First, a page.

Wednesday August 16, 2017

Binge-Worthy Books

By Scott West

Just off a few days of vacation and I had the great pleasure of knocking out a few books. While the selection was most definitely eclectic, they were each valuable in their own way.

The first book was Winter Tide by Ruthanna Emrys.  I was quite the devotee of HP Lovecraft as a young man but, as I grew older, struggled with his obvious bigotry.  I face the same issues with Kipling.  Emrys, for her part, works hard to redeem Lovecraft for a new generation of readers (see also Victor LaValle's Ballad of Black Tom).  Aphra Marsh, one of the last surviving members of the destroyed community at Innsmouth, is recruited by the FBI to investigate Soviet efforts to use supernatural forces during the Cold War.  The group that evolves around her is a memorable way to recognize Lovecraft's continued influence.  Find it in the Leisure Reading Collection.

The second book was Garnethill by Denise Mina.  I found this book in the Cameron Collection (5th floor of Roesch Libray) and, as I usually don't follow this genre, I was glad of the gamble.  Mina's debut effort is a tense piece of mystery/suspense.  It follows the efforts of Maureen O'Donnell to find who brutally murdered her therapist boyfriend.  Additional themes regarding mental illness, sexual abuse, and the urban poverty of Glasgow (Scotland) make this book even more interesting.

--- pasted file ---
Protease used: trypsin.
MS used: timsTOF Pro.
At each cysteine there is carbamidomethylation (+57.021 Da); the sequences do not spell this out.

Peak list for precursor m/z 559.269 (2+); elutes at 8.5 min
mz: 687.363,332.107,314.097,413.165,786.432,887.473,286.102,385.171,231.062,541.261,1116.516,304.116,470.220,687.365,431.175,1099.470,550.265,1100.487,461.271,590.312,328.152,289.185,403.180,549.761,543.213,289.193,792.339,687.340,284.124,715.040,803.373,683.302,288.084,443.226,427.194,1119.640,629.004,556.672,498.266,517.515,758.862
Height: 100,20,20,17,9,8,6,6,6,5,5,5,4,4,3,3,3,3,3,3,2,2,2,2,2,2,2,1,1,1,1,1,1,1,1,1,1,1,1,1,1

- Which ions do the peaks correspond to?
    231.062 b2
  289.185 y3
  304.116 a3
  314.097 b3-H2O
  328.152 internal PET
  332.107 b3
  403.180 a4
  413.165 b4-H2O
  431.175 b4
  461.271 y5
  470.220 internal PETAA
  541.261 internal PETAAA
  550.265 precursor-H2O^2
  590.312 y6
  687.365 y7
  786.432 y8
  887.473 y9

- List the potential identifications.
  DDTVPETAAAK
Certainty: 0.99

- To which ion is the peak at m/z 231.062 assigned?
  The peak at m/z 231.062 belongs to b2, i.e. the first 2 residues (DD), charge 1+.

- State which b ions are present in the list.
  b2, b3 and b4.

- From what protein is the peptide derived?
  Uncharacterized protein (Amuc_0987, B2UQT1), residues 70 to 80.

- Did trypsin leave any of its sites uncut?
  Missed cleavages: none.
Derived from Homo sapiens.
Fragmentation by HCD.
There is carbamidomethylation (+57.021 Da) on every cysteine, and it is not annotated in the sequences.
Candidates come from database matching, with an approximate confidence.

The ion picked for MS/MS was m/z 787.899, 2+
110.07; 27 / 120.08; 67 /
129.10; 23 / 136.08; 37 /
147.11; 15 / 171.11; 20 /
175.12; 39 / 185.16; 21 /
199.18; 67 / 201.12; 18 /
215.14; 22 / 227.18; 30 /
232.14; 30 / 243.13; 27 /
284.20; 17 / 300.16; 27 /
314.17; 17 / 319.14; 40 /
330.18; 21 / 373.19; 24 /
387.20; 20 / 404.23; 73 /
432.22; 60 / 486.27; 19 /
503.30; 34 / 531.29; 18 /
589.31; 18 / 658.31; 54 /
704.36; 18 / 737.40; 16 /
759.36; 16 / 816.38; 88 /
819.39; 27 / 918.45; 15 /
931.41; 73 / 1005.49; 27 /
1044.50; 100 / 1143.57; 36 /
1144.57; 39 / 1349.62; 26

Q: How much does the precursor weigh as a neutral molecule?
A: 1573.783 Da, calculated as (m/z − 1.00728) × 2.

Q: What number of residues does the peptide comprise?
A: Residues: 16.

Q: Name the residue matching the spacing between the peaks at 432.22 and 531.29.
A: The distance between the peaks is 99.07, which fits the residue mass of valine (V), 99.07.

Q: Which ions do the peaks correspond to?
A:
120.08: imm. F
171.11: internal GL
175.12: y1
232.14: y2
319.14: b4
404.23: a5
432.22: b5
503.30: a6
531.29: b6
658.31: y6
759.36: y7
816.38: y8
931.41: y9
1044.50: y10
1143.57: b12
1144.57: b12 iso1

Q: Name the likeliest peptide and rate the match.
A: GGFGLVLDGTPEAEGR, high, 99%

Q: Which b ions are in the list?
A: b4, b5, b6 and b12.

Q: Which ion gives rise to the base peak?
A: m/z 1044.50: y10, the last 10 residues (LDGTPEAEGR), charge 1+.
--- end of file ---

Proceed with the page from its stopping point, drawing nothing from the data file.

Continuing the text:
Finally, and very different, is Raymond Williams's Border Country. I found a reference to this book in the Times Literary Supplement and, as it is set in a region of Wales close to where I lived as a boy, I found it on OhioLINK. Matthew Price is called back to his native village of Glynmawr when his father suffers a debilitating stroke.  These events trigger a series of recollections by the father, Harry Price, and a existential crisis for the son as they confront the changes confronting their world.  Most significantly, the book should resonate with anyone struggling with changes to their world.  In the case of the Prices, the changes they face run the gamut of social, cultural, and economic realities of Wales in the years after World War II.  These are themes that continue to impact us today.

A bit of a literary stomach ache but it was worth it.

- Scott West, Information Resources Specialist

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